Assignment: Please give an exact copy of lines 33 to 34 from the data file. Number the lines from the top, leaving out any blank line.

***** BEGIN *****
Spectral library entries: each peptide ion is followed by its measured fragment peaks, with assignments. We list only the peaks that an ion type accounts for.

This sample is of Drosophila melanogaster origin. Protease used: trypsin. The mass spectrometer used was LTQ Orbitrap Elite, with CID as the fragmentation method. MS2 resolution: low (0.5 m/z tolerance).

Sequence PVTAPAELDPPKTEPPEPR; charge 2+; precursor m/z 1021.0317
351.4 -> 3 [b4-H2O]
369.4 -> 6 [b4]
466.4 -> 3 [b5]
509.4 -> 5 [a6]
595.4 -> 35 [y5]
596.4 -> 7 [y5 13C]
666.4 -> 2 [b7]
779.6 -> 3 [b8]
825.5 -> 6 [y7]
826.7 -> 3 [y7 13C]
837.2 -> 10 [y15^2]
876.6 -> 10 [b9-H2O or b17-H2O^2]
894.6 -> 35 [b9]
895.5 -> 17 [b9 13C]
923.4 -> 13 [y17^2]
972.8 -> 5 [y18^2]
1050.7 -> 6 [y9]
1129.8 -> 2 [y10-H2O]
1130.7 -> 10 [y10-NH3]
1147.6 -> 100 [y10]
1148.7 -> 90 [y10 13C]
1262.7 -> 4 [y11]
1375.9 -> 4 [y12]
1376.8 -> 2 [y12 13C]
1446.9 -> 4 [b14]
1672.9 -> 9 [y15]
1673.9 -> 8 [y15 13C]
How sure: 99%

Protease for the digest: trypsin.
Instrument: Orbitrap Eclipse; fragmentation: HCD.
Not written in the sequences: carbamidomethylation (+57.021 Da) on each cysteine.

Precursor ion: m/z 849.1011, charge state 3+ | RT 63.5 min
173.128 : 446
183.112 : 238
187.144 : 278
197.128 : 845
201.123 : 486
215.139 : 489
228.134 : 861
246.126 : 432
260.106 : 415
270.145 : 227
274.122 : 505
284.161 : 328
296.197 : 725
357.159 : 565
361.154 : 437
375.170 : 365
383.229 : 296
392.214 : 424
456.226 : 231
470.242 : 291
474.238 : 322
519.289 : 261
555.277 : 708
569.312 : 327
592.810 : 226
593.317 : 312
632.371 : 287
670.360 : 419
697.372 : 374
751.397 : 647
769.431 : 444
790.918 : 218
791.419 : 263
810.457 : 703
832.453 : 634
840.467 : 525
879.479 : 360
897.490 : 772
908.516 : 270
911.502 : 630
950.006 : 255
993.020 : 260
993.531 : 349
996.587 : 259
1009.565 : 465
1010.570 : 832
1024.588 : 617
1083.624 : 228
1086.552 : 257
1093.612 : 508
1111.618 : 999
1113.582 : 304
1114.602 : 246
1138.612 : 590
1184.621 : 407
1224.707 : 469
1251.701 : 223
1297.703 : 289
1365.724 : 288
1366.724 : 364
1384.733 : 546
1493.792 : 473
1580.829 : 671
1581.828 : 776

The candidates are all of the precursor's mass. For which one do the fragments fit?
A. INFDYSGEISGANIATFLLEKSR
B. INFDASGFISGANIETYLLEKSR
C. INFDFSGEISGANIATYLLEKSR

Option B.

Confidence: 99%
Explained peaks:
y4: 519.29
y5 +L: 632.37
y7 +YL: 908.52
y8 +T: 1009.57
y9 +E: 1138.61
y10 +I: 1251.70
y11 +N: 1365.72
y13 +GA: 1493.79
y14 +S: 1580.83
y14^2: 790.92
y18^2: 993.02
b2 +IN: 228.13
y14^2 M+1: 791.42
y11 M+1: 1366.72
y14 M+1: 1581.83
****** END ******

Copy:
Instrument: Orbitrap Eclipse; fragmentation: HCD.
Not written in the sequences: carbamidomethylation (+57.021 Da) on each cysteine.